On reaching the Caldew we walked along the service-road looking for a place to ford the river. I was dismayed to find this stash of empties at the side of the road - FFS, if some twats have gone to the trouble of driving all the way up there for a session on the vodka, it wouldn't have been much extra effort to have taken their empties back down in the same car, would it? These lazy inconsiderate arseholes should be banned from the fells, IMHO. If we'd been heading down, we'd have carried the rubbish out, but we had to leave it.

 

Evidence of arseholes


Shortly after that we found a suitable fording-place. I rock-hopped to the middle and balanced on a slippery flat rock, looking for the next dry step, but there was none. With a quick two-step in the calf-deep water I was soon on the far bank, with damp boots and socks but no other ill-effects. I warned Chris about the slippery rock and advised an alternative, but she stepped on it anyway and it got the better of her. In slow-motion she leaned too far, her pack dragged her over even more and she ended up lying in the water. She was fairly-well drenched. I didn't dare to laugh. OK, OK, so I did laugh. Lots. And loud. Being a decent, caring sort of chap, I raced off downstream to retrieve the dropped water-filter bottle and left Chris to find her own way to dry land. She was wet but uninjured, so we sat in the warm breeze and had lunch while she dried herself and her kit. Oh, and we laughed a bit more, just for good measure:

 

Chris drying off

 

We were at the bottom end of Long Gill, and looking at the map we figured that the best thing to do was to go straight up to Bowscale Fell. Redressed and fit to go, we had one last look up the Caldew towards Skiddaw House. A bit further up the river we could see something that looked like a bridge, and Chris gave me some stick based on that impression. Luckily for my reputation, subsequent investigations indicate that there isn't really a bridge at that point, so the soaking wasn't in vain:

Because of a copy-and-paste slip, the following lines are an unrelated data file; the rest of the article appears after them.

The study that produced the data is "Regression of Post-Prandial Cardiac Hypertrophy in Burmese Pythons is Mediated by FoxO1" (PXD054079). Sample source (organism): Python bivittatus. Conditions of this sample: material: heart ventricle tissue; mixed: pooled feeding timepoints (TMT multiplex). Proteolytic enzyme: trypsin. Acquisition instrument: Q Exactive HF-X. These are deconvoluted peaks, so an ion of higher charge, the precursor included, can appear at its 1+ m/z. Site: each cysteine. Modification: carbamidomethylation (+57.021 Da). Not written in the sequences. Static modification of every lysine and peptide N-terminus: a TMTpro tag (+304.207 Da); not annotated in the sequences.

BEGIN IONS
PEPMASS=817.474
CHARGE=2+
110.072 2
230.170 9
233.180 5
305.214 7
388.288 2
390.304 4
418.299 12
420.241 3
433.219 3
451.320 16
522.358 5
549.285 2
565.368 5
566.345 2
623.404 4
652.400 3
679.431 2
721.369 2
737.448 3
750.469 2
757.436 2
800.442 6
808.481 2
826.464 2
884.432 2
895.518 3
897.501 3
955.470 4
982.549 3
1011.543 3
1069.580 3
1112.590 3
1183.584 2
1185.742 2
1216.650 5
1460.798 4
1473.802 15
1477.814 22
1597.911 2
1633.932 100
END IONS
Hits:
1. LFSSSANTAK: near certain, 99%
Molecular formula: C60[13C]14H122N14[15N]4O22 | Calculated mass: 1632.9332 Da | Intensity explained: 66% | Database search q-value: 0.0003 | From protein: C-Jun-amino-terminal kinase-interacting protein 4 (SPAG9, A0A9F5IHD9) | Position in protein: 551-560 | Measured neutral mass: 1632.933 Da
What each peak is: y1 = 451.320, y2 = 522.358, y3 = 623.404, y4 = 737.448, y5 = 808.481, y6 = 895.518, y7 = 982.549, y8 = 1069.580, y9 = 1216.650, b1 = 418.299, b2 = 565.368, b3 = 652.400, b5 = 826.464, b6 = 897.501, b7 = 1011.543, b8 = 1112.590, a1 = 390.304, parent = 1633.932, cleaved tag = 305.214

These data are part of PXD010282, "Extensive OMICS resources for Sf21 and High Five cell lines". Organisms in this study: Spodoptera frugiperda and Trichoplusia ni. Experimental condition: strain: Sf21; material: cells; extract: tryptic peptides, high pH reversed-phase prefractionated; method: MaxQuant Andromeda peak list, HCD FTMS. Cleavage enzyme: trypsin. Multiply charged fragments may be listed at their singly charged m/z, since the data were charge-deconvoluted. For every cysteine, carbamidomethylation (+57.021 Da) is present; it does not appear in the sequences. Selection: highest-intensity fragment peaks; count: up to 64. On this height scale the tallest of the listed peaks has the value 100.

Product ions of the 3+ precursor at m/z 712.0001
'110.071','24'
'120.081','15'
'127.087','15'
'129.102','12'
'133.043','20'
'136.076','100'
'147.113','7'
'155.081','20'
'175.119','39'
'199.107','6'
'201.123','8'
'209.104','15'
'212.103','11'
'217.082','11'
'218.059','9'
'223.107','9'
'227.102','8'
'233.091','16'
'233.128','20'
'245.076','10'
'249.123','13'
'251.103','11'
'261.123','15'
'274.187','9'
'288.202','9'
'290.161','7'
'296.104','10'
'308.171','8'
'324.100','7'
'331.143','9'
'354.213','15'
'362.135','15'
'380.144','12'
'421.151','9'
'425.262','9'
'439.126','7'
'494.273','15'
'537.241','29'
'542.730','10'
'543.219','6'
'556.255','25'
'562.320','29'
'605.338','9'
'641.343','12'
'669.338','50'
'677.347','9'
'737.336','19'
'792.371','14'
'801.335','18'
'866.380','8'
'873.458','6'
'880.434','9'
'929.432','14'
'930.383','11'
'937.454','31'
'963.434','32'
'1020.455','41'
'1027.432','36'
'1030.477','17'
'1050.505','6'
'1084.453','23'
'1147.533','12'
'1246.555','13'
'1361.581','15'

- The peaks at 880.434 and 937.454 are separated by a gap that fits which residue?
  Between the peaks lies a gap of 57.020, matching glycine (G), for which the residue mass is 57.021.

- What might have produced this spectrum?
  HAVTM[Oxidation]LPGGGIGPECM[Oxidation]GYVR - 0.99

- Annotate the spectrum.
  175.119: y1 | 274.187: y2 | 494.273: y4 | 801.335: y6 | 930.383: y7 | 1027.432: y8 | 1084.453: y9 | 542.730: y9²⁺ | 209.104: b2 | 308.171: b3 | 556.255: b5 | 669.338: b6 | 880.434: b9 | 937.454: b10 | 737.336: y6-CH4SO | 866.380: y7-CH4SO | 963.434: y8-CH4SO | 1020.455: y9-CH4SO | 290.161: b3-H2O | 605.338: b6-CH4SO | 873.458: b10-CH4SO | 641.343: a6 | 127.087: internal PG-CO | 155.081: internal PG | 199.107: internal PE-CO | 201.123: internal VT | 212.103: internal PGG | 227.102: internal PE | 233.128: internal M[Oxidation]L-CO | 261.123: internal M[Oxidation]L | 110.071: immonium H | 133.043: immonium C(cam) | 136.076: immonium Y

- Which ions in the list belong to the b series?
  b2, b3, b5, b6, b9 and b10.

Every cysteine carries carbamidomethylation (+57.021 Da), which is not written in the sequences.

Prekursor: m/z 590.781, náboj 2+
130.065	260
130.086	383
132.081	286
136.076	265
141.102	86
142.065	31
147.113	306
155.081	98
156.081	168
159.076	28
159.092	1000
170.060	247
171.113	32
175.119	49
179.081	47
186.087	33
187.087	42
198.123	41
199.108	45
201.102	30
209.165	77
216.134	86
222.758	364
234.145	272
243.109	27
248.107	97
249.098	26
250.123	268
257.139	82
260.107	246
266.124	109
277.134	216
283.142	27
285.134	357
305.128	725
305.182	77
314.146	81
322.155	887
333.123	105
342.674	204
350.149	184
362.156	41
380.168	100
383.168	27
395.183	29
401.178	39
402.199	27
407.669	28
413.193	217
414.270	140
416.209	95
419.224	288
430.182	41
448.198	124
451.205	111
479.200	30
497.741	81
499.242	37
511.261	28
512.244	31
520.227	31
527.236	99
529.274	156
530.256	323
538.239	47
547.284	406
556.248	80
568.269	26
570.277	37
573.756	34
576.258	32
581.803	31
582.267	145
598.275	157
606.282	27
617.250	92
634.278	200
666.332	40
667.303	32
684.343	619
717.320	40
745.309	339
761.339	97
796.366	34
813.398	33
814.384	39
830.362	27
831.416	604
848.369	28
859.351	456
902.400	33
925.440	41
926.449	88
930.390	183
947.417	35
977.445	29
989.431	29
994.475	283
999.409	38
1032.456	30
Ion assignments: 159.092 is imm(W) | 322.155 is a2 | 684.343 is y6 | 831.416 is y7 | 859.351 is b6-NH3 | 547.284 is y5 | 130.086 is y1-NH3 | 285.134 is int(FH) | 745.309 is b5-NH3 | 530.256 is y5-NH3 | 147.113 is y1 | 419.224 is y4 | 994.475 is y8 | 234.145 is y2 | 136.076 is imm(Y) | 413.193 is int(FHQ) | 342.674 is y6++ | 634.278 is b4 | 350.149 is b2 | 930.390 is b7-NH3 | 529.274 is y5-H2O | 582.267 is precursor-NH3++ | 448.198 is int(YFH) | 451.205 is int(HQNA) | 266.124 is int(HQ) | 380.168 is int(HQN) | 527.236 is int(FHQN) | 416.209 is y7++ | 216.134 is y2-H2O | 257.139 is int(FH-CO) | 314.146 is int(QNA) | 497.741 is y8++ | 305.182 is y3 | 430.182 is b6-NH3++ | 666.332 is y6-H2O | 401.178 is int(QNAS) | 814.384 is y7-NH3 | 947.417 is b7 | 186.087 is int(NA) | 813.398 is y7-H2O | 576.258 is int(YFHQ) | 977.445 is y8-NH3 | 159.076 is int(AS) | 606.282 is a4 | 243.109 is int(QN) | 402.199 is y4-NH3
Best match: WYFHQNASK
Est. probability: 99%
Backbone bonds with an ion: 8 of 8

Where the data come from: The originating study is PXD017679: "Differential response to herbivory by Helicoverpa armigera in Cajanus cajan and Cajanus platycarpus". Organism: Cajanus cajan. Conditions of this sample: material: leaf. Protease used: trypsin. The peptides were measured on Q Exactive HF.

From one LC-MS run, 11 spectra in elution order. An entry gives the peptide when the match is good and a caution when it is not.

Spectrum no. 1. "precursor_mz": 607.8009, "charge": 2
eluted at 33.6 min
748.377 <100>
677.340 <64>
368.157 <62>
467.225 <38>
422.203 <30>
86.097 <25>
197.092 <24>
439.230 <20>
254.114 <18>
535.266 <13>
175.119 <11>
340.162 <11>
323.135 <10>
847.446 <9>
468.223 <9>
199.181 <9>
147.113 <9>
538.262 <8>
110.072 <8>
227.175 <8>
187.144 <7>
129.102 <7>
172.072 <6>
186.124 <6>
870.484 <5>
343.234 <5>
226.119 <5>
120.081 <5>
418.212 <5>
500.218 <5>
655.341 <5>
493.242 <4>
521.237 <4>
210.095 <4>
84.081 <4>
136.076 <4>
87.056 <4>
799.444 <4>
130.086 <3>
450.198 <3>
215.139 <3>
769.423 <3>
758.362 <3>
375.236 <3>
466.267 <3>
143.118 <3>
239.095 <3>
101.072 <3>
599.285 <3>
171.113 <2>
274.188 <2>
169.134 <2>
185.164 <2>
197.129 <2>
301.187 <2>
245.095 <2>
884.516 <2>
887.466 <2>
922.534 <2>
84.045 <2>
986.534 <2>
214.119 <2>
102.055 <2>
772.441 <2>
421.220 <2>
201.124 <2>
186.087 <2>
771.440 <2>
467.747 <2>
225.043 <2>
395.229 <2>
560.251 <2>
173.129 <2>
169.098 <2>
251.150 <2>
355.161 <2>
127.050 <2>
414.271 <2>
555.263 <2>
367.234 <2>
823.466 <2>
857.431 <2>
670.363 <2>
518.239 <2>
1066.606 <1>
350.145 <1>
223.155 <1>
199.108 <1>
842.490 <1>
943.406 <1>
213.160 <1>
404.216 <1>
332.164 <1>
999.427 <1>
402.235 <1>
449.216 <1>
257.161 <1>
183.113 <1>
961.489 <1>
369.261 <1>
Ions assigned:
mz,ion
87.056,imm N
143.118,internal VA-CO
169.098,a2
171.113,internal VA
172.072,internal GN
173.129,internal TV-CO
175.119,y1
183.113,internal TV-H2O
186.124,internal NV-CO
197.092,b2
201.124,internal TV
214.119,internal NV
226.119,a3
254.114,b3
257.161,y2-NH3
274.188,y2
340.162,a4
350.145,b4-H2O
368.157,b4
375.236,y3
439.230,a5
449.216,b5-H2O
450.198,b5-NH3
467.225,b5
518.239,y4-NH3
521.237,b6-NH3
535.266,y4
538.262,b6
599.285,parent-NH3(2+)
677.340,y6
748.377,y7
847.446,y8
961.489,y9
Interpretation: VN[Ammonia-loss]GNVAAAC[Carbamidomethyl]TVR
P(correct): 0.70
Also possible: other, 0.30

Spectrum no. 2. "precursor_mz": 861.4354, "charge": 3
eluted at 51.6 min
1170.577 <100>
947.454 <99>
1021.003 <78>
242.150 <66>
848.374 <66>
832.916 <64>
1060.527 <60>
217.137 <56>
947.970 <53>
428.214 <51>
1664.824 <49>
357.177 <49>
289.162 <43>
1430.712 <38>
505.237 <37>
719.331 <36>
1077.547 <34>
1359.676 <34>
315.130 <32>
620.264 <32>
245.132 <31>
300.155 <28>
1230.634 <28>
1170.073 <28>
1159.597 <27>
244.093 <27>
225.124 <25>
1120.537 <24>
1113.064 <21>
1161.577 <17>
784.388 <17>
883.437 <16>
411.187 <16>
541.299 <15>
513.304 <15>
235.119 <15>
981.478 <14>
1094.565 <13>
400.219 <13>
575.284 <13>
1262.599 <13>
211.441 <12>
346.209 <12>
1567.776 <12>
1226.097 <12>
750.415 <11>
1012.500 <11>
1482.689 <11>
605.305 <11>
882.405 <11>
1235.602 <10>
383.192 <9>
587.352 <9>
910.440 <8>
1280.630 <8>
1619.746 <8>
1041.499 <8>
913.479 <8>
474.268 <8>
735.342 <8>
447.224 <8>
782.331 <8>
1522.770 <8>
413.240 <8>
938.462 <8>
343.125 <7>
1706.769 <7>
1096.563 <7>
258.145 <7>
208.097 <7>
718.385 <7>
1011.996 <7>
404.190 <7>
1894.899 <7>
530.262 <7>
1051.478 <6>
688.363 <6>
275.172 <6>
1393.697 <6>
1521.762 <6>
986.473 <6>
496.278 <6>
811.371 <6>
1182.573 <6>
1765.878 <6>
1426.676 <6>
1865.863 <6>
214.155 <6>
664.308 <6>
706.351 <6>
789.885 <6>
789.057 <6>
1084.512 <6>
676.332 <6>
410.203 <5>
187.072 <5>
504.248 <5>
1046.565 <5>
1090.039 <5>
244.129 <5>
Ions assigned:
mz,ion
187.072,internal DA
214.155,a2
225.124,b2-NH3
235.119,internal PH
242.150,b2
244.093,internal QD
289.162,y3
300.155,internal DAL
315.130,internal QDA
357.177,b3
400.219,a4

Looking up the Caldew

 

The walk up to Bowscale Fell was a real hard slog with no paths through the tussock-grass and mossy ground on the unremitting slope. Over an hour later we reached the top:

 

Chris approaching the viewpoint cairn near the top of Bowscale Fell

 

Bannerdale Crags and Blencathra from Bowscale Fell

 

A rare picture of me

 

From there the next objective was a rather more easy proposition, with gentle paths skirting the drop-off and leading up to Bannerdale Crags:

 

Bannerdale Crags

 

The view from the edge of the crags was worth the effort:

 

The viewpoint cairn on Bannerdale Crags

 

Blencathra beyond the summit of Bannerdale Crags

 

From there it was a simple and straight descent to the col at the source of the Glenderamackin...


Heading for the col

 

and onwards to a nice dry pitch on the north-west side of the col, looking down Blackhazel Beck. 

 

Pitched above Blackhazel Beck